Author Topic: Bulk rise for one dough ball for one pie?  (Read 535 times)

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Offline mkevenson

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Bulk rise for one dough ball for one pie?
« on: April 12, 2013, 04:09:35 PM »
Probably a silly question, BUT, is there an advantage when making dough for one pie, after kneading, to bulk rise as opposed to immediately ball and ferment? Does it depend on the ferment time?
 
Mark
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Online Pete-zza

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Re: Bulk rise for one dough ball for one pie?
« Reply #1 on: April 12, 2013, 08:15:24 PM »
Mark,

I'm not sure I fully understand your question but does this thread address your question?:

http://www.pizzamaking.com/forum/index.php/topic,24284.0.html

Peter

Offline mkevenson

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Re: Bulk rise for one dough ball for one pie?
« Reply #2 on: April 13, 2013, 12:36:17 AM »
Mark,

I'm not sure I fully understand your question but does this thread address your question?:

http://www.pizzamaking.com/forum/index.php/topic,24284.0.html

Peter


Peter, not really. As I understand bulk ferment followed by weigh and ball ferment, the process is to mix the ingredients, knead the ingredients, then let the bulk of the dough ferment for x time. After this cut the dough into the desired single ball weight, ball the dough and ferment the balls again.

I am asking, if you are only making dough for one pie, is there still an advantage to fermenting for x time after kneading, but before balling, and later balling the dough and fermenting for x time? Omid describes this process in his thread many times. Of course he makes enough dough for many balls.

Mark
"Gettin' better all the time" Beatles

Online Pete-zza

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Re: Bulk rise for one dough ball for one pie?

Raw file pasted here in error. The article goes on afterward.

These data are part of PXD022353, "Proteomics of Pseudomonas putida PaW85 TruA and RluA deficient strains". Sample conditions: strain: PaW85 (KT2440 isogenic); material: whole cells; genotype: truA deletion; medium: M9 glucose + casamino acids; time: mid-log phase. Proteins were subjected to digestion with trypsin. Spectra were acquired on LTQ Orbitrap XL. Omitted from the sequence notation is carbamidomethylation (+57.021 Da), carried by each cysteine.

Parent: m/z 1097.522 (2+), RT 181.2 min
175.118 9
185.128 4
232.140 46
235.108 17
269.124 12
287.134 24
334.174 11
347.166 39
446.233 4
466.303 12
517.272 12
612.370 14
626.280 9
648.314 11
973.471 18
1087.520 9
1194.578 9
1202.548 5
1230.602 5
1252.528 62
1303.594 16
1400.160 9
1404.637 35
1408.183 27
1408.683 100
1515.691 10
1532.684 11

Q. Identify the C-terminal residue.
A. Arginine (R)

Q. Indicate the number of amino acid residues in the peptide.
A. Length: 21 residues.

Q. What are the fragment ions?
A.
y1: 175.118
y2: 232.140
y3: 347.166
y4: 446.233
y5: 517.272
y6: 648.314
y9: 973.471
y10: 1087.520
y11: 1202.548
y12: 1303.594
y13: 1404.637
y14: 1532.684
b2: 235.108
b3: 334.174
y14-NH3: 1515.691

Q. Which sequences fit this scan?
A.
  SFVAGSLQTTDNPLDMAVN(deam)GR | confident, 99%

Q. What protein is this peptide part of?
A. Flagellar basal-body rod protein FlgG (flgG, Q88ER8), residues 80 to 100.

« Reply #3 on: April 13, 2013, 08:37:12 AM »
Mark,

Thank you for the clarification. What threw me off is that normally one does not "bulk" ferment only a single dough ball. The common approach is to make a bulk dough for several pizzas and do the division into individual dough balls at a later point in time. And this approach is most typically used for an ambient temperature fermentation, such as at room temperature or a controlled temperature that is optimum for dough fermentation. A good example would be a Neapolitan style pizza dough. Once you make a true bulk dough, factors like the "mass effect" come into play. While that effect does not apply to a single dough ball that is not divided further, and especially for the weight of a typical dough ball that you would be using, that effect is discussed at Reply 490 at http://www.pizzamaking.com/forum/index.php/topic,576.msg30150/topicseen.html#msg30150.

I think a more specific response to your question can be found at Reply 7 at http://www.pizzamaking.com/forum/index.php/topic,7022.msg60428.html#msg60428. In your case, with only a single dough ball, I don't think you will see a material effect on your end results, at least from a biochemical standpoint. However, depending on how you handle the dough ball, you might end up with some strengthening of the gluten structure in the re-balling or re-forming stage.

Peter


Offline mkevenson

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Re: Bulk rise for one dough ball for one pie?
« Reply #4 on: April 13, 2013, 10:54:07 AM »
Mark,

Thank you for the clarification. What threw me off is that normally one does not "bulk" ferment only a single dough ball. The common approach is to make a bulk dough for several pizzas and do the division into individual dough balls at a later point in time. And this approach is most typically used for an ambient temperature fermentation, such as at room temperature or a controlled temperature that is optimum for dough fermentation.

Peter



Thank you, Peter. I estimate that I make one dough ball only, 95% of the time.
I am beginning to learn that certain doughs are meant for room temp/controlled temp shorter fermentation ,24hrs, and others suited for longer retarded fermentation under refrigeration, 48Hrs +.

Mark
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